sudo ln -s /usr/local/bin/ruby /usr/bin/ruby # or ln -s /opt/
local/bin/ruby … if you want to use the one macports installed

BUT you will have to remember to update the link if you want to
update ruby – and this is a less good solution than getting the path
right in the first place because you have two things to update
instead of just one. Getting the path right would involve something like
export PATH=/usr/local/bin:/usr/local/mysql/bin:/opt/local/bin:/opt/
local/sbin:$PATH in your .profile

Then again, expediency is the mother of invention.

Herb F. [email protected] wrote:

Ok, so i’ve tried to install 1.8.6 in a few ways, the first was building
it from source and most recently using macports. I’ve added the correct
lines to both my /etc/profile and ~/.bash_login. Whenever I reload these
files manually I get the correct version of ruby by issuing the version
command. Can anyone help? I searched the forum for my question but had
difficulty finding an answer. Sorry if this has been asked a million
times.

What are you actually saying in order to invoke ruby, and where are you
invoking it from? The Terminal, for example, is not the same BBEdit.

I can only tell you what I did after installing ruby 1.8.5 in
/usr/local/bin, which was to edit my .bash_profile (not my .bash_login)
to include this line:

PATH="/usr/local/bin:/usr/local/sbin:/usr/local/mysql/bin:$PATH"

Here is some output in my terminal:

$ echo $PATH
/usr/local/bin:/usr/local/sbin:/usr/local/mysql/bin:/bin:/sbin:/usr/bin:
/usr/sbin
$ which ruby
/usr/local/bin/ruby
$ ruby --version
ruby 1.8.5 (2006-08-25) [powerpc-darwin8.7.0]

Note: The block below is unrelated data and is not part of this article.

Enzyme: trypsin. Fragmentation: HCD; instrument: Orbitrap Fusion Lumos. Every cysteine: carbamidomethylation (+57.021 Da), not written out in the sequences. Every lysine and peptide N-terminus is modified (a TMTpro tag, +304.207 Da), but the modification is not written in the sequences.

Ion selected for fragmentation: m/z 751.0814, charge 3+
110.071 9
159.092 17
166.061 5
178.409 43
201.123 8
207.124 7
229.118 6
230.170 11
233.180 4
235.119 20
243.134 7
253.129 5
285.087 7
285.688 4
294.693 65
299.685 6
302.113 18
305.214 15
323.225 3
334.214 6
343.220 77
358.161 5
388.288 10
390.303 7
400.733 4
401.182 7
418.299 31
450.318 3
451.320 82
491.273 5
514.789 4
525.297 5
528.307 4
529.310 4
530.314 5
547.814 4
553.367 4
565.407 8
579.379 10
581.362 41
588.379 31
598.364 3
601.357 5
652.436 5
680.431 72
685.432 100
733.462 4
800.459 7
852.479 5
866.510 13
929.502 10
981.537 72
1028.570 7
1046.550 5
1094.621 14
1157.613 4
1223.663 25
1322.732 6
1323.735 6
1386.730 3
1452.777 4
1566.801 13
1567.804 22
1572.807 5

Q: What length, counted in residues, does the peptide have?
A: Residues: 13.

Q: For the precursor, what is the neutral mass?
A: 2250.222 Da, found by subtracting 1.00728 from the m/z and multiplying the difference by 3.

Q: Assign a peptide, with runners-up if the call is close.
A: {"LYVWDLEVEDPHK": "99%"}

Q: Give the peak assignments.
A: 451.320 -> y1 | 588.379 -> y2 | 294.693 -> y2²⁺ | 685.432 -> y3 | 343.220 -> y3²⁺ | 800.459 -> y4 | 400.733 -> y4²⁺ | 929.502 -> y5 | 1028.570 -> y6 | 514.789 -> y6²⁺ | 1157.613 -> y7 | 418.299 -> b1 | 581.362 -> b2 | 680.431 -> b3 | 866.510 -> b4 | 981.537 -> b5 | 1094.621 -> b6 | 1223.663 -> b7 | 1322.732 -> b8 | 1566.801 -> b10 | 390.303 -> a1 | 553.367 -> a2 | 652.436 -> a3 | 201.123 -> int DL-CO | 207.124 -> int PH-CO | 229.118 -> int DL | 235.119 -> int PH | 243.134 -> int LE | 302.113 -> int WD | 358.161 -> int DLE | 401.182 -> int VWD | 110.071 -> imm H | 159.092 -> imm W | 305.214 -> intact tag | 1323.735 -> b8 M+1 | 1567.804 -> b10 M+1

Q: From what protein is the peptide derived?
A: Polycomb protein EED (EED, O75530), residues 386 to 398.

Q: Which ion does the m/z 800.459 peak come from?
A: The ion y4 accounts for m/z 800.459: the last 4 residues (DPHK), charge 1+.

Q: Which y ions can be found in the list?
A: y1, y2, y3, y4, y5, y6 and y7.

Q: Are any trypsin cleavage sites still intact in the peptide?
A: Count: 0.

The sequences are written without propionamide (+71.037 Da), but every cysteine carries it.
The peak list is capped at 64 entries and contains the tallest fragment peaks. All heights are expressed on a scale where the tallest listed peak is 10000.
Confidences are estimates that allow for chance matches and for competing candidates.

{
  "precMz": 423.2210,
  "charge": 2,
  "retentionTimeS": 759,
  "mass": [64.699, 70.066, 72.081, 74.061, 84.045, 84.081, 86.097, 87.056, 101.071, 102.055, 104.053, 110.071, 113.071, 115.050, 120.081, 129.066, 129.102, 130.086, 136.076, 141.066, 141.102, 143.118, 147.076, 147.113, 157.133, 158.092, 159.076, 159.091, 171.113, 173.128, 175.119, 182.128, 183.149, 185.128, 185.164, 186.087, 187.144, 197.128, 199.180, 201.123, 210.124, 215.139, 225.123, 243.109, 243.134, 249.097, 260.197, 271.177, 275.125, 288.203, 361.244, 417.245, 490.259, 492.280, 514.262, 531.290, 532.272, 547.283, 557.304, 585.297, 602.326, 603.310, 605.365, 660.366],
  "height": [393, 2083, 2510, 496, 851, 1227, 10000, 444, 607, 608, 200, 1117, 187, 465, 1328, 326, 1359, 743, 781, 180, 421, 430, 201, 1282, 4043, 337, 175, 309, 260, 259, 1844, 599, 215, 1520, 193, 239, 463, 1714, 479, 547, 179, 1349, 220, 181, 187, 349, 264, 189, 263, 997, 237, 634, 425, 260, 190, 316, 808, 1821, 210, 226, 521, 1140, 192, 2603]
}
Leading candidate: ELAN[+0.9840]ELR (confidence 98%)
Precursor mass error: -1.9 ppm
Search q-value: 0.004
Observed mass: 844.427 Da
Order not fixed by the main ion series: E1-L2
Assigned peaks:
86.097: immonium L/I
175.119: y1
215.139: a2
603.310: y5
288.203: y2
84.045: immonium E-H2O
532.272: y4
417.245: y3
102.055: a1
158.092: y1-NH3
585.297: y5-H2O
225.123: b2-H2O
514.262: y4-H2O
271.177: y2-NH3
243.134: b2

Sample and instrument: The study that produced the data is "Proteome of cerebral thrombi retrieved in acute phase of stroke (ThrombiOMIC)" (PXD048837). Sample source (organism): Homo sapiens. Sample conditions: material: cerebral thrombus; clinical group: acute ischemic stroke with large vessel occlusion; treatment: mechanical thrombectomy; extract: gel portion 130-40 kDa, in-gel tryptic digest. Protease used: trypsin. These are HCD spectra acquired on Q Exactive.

$ ruby -e ‘puts ENV[“PATH”]’
/usr/local/bin:/usr/local/sbin:/usr/local/mysql/bin:/bin:/sbin:/usr/bin:
/usr/sbin

TextMate uses the same shell, so things work there too.

But in BBEdit if I just want to use the Run command, I must start the
script with an explicit shebang line:

#! /usr/local/bin/ruby

And even then it does not pick up the new PATH. The solution to that
is to edit .MacOSX/environment.plist. You must provide a full, explicit
PATH value (there is no variable expansion here).

m.

“Richard” == Richard L. [email protected] writes:

Richard> The line Python installs in ~/.bash_profile seemed to be 

overriding
Richard> the PATH setting in ~/.bash_login that the HiveLogic
article
Richard> advised.

Richard> My solution was to move the Python line from .bash_profile, 

and
Richard> include it in .bash_login. I then deleted .bash_profile
(or
Richard> rather, moved it to .bash_profile.bad.) My .bash_login now
looks
Richard> like this:

You should move the contents of ‘.bash_login’ to ‘.bashrc’

For an interactive login shell (like the one you see in OS X Terminal),